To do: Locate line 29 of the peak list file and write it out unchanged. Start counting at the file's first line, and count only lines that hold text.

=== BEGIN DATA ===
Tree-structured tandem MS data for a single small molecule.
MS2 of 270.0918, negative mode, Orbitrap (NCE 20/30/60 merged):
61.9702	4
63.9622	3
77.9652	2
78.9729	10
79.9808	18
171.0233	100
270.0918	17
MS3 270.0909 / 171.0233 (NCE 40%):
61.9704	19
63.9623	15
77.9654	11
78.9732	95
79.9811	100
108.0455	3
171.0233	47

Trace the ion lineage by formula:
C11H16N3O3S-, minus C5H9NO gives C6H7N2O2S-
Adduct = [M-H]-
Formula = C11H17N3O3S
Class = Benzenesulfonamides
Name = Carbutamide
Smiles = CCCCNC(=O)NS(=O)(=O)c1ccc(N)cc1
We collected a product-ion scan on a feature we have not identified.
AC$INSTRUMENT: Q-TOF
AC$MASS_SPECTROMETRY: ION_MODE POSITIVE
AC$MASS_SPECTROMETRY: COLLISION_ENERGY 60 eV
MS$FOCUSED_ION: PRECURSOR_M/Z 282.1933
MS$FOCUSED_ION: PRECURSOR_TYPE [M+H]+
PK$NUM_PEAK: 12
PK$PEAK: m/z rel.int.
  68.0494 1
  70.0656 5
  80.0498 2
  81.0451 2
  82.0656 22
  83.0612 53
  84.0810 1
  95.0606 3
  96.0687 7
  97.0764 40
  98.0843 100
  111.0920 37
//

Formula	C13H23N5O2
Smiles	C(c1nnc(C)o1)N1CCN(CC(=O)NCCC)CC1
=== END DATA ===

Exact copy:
MS$FOCUSED_ION: PRECURSOR_M/Z 282.1933